Law enforcement agencies, StAR, and ICAR do not exhaust the possibilities of finding pro bono or “low bono” (highly discounted) legal help. There is for example the London-based International Senior Lawyers Project. It maintains a list of retired and active counsel in many countries that can advise on asset recovery.
Prices & Services. Before any firm is hired, it must be clear what they are going to do and what they are charging or what they expect to recoup from the monies returned. This will provide a baseline against which to see if the prices are reasonable.
The first step in virtually any investigation is a search of the public records. Not only press accounts but, depending upon the country, examination of land and vehicle registries, corporate ownership documents, and court records. How extensive a search is planned? Who is going to be employed to do it? For comparison’s sake, graduate students at premier American universities can be hired for $20/hour to conduct such searches.
What else is the firm promising to do? Conduct investigations in the country or countries where assets may be located? How many? How extensive? Extreme care must be exercised if it says it will interview individuals or conduct surveillance in a third country. In one case I know of, a private contractor was arrested for interviewing bank employees and real estate agents in a country where assets were thought to be hidden. Although the interviews were voluntary, the country’s Attorney General considered it a violation of his nation’s sovereignty for an agent of another country to conduct an investigation on its territory. The agent was deported, and the Attorney General refused to provide any assistance to help the country that hired him recover assets.
An important consideration is whether the agent will represent the country as a “civil party” in a criminal case in a third country? Many civil law countries allow the victim of a crime to be a party to the prosecution and recover damages if the defendant is found guilty. In several cases, Switzerland has allowed governments to recover stolen assets by joining a criminal prosecution as a civil party. For a country pressed for resources, this is an enormous boon as Swiss prosecutors do all the work, and if they succeed, the government gets the money.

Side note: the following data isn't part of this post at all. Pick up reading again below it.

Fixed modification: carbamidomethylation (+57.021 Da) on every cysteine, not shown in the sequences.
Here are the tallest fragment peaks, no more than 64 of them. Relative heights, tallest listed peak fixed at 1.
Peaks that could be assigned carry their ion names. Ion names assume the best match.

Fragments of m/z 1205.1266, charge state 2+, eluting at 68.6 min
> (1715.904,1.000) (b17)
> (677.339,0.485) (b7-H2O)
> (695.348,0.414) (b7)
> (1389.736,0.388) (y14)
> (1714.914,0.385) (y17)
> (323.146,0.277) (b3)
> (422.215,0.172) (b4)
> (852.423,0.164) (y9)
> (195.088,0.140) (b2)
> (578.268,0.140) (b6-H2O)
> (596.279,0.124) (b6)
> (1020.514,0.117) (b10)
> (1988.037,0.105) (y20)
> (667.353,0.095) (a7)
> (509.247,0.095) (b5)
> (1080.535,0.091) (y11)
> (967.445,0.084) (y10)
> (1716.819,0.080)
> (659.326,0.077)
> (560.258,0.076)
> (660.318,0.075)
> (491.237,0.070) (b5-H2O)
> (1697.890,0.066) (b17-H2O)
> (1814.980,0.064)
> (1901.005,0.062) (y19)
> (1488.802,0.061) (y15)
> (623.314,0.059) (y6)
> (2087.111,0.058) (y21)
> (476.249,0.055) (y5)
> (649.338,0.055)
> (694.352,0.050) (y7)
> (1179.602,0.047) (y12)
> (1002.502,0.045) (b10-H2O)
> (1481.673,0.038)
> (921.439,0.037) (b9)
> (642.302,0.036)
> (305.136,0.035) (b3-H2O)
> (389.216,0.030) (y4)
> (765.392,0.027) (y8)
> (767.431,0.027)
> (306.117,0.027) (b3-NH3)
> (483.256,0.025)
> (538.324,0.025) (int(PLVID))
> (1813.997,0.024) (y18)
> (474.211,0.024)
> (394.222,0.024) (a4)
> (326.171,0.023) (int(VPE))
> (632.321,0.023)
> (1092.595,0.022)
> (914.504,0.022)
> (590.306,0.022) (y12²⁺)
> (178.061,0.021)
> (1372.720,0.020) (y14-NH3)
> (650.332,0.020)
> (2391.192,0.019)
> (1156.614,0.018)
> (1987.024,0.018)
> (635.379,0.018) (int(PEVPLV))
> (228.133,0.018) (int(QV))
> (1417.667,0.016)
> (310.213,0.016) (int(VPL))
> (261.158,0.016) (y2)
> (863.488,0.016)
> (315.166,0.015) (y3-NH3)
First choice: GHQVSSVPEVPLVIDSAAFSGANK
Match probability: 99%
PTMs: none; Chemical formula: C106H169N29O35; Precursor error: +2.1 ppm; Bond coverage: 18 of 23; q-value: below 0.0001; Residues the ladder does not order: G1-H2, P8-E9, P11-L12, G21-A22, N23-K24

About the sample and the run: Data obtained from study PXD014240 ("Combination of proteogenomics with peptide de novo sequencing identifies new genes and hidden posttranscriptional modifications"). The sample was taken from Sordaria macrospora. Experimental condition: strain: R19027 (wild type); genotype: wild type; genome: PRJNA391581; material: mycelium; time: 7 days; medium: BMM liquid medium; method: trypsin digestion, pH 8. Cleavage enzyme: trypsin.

Swiss lawyers recommend that governments wanting to be civil parties in Switzerland retain counsel to guide them through the process and protect their interests. Representation is not nearly as expensive as it would be in a private civil suit for damages, however. Not too long ago, an experienced former Swiss prosecutor quoted Swiss francs 25,000 to serve as counsel to a government wanting to be a civil party.
Fees. The disclosure of the Nigerian deals illustrates several questions that should be asked in any deal. How was the percentage of the recovery to be paid the contractor determined? Monfrini got four percent while John & Johnson is to receive five. Why?
Is there any cap on the total amount? There is no reason a contingent fee agreement could not set a ceiling on the fee, say $5 million, or cap the hourly rate. Should Monfrini have been allowed to collect $8,000 for every hour he and his colleagues worked on the case? Wouldn’t they have still taken it if the contract had provided a cap of $2500 per hour, double what priciest New York and London lawyers earn.
There may well be times when circumstances merit a government’s hiring a private firm to help it recover stolen assets. And firms taking work on contingency deserve to be paid well for taking the risk that if they don’t find anything, they don’t get paid. But governments should not hire a firm until it has publicly explored the kind of questions raised above and come to a firm conclusion that the public interest is furthered by retaining private counsel.
THIS POST UPDATED TO CORRECT ERROR NOTED BY COMMENTATOR.